Proper Litigation Helps Business Owners

YOGURT AND YOGA WITHIN COURSE OF EMPLOYMENT

In a remarkable recent opinion (Moradi v. Marsh USA, Inc., Case No. B239858, (Sept. 17, 2013, Ct. App. 2nd Dist.), a California court of appeal held that an employee was within the course and scope of her employment while on the way home from work when she decided to stop for frozen yogurt and a yoga class. The case is extraordinary because it represents a marked departure from the "going and coming rule," which provides that employees are not in the course and scope of their employment when commuting to or from work. The case is more striking when one considers that the employee admitted she was on her way to get a frozen yogurt, after which she intended to take a yoga class (who eats frozen yogurt before a yoga class?, but I digress), before heading home. On her way to the yogurt shop, the employee made a left turn in front of a motorcycle. The resulting collision ended badly for the motorcycle operator, as one might imagine, and litigation ensued.

You might ask, "why does it matter, whether she was in the 'course and scope of employment' at the time of the collision? It matters a great deal if you are the woman'semployer. Employers (and their insurers) are responsible for the acts of their employees "within the course and scope of employment." That fender-bender you are involved in during your morning or afternoon commute generally is not your boss's problem because of the "going and coming rule." Employers must take heed, however, that there are exceptions to this rule that could well render them liable for their employees' negligence before or after work hours.

In Moradi, the critical fact was that the employer required that the employee use her personal vehicle for business appointments during her work day. This is the so-called "required vehicle" exception to the "going and coming rule." In short, if the employer requires an employee to use the employee's personal vehicle for business purposes, the employer will be liable for the employee's negligent driving. The employee in Moradi was required, on average, to use her personal vehicle 2 to 5 times per week to attend off-site appointments and meetings. She used her vehicle the day of the collision to facilitate her employer's business and was scheduled to use it again the next day also to further her company's work interests. The court concluded, therefore, that employee's use of the vehicle to and from her home was sufficiently related to her employment to impose liability upon the employer.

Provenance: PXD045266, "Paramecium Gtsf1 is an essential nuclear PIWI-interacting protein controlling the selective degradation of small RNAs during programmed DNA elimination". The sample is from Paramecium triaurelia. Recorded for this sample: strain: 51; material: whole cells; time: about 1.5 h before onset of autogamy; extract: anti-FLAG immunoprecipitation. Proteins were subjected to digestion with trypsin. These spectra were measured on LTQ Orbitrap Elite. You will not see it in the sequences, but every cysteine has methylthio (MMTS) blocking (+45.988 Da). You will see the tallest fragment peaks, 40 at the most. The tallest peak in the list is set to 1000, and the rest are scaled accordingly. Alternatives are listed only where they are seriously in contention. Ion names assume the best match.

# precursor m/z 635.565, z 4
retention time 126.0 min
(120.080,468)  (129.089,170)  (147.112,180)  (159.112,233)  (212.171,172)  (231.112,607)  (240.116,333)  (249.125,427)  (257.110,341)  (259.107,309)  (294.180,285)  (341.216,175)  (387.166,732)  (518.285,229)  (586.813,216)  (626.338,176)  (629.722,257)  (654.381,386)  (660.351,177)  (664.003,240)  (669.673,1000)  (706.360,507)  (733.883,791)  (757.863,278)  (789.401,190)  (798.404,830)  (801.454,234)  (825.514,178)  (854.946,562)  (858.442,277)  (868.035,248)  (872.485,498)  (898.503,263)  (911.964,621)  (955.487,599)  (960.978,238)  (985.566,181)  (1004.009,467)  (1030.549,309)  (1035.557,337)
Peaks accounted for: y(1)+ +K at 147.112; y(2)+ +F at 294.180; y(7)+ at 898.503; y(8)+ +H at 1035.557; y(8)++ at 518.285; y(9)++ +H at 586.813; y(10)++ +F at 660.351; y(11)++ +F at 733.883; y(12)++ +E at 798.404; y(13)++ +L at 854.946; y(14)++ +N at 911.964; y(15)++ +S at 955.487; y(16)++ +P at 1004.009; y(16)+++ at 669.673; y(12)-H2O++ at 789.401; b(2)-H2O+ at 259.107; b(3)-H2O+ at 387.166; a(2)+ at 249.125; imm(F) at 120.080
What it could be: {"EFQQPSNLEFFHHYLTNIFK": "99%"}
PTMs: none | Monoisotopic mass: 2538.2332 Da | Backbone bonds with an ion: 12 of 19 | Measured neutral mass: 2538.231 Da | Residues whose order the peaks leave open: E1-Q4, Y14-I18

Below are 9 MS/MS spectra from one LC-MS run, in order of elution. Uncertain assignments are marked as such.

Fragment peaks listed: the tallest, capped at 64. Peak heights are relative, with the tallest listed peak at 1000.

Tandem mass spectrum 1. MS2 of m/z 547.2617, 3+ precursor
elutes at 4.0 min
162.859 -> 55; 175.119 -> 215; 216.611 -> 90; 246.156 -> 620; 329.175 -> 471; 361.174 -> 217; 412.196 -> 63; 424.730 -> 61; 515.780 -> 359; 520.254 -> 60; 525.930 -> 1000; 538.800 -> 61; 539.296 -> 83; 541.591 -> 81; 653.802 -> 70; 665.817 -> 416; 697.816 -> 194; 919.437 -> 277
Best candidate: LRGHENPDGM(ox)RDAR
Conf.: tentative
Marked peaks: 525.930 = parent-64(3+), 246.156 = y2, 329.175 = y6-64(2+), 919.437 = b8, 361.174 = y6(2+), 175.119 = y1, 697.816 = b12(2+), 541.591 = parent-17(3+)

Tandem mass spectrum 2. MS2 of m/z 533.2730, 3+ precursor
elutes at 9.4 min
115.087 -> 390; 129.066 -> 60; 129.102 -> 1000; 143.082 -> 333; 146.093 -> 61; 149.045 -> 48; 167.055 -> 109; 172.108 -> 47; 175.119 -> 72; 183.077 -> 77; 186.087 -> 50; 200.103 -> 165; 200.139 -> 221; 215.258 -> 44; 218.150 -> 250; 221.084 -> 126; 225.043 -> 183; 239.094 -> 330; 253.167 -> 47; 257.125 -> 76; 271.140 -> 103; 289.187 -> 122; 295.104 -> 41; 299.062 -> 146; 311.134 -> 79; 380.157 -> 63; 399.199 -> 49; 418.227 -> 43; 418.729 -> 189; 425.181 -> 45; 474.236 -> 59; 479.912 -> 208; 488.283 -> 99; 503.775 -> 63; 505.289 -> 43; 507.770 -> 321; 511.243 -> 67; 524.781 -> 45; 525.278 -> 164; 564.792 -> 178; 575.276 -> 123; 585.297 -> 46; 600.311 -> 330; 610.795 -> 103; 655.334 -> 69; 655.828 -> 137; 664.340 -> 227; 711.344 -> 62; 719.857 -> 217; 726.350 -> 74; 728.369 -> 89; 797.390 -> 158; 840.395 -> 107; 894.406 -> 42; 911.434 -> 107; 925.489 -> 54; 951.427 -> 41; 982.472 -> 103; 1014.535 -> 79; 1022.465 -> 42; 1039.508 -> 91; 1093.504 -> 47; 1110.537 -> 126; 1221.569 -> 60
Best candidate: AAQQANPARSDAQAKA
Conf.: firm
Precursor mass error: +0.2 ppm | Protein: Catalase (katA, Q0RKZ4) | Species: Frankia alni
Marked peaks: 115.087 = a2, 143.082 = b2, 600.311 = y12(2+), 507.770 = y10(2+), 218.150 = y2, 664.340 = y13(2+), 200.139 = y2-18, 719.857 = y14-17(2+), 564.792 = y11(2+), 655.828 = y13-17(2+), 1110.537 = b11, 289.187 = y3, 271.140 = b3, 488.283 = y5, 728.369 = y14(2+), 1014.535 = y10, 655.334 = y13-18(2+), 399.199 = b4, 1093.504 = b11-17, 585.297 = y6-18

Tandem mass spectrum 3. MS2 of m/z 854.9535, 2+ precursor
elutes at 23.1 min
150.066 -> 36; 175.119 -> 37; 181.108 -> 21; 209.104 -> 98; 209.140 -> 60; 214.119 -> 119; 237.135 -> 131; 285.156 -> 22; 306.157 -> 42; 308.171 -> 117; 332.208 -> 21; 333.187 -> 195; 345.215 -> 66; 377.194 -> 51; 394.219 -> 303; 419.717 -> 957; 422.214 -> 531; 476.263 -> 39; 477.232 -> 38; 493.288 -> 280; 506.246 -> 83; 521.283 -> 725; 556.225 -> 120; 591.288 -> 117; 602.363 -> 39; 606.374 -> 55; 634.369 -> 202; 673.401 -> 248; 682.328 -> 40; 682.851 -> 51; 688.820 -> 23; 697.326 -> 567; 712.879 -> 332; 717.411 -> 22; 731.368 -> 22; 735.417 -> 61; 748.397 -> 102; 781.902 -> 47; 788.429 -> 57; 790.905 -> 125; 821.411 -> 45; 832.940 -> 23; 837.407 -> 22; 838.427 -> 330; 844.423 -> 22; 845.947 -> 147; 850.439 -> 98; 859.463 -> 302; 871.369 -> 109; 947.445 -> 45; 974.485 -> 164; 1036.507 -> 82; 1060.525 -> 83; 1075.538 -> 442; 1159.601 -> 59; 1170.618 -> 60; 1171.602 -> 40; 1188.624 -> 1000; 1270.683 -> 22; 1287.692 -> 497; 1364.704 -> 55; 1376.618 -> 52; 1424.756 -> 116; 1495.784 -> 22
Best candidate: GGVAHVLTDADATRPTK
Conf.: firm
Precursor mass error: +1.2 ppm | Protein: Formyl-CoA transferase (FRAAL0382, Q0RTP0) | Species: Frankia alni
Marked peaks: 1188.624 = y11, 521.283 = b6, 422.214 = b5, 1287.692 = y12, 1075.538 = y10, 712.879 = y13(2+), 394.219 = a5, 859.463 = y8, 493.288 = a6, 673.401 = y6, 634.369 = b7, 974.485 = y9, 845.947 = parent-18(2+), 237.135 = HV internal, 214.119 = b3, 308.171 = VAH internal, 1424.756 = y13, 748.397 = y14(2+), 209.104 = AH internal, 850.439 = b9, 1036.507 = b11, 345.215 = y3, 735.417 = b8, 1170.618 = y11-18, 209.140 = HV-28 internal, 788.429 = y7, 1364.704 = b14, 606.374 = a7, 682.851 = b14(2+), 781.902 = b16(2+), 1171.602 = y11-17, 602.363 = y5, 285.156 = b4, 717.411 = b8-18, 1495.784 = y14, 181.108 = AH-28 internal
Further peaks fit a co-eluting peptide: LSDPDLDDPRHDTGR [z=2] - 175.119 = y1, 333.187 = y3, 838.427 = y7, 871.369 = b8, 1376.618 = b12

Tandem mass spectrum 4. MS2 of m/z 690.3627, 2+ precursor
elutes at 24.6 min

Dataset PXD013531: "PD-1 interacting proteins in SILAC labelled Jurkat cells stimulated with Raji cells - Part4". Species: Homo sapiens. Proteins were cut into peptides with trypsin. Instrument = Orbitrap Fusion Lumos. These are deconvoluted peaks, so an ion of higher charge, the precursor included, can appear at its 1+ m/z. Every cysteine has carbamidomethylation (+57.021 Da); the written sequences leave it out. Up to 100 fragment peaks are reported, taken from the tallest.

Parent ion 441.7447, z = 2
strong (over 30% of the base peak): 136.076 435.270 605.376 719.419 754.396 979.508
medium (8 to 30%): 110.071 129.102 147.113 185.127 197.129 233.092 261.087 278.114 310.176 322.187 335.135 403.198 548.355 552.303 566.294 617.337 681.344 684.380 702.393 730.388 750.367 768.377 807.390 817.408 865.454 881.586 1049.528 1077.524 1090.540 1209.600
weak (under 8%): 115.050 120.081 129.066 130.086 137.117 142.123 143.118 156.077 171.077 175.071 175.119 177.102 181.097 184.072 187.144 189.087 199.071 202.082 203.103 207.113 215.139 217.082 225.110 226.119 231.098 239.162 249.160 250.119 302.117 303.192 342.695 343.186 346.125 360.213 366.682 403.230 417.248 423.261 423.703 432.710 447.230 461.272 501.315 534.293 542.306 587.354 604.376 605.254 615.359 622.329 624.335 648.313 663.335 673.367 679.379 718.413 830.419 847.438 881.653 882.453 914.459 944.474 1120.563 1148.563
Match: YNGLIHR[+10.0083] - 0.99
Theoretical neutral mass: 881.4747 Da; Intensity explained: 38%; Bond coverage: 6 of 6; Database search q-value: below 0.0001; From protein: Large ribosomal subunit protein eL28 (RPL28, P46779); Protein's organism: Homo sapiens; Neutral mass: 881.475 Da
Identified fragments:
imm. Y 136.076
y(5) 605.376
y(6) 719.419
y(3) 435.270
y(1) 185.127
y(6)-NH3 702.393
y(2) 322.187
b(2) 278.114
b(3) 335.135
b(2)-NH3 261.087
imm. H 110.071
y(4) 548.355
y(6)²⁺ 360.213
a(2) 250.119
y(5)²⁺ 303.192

The foregoing is intended for informational purposes only. If you have questions regarding your potential liability as an employer for your employee's actions or if you have been injured by someone that may have been in the course and scope of their employment, we encourage you to contact and retain a competent attorney to properly advise you. Proper advice can only be given based on a thorough investigation and understanding of the underlying facts. You should not assume the above-described legal authorities apply to your case. Legal matters are complex. If you are a business owner and would like to discuss or learn more about the issues mentioned above, please call (949) 582-1544 today to speak with a qualified and experienced business litigation lawyer here at Skorina Law Group, P.C.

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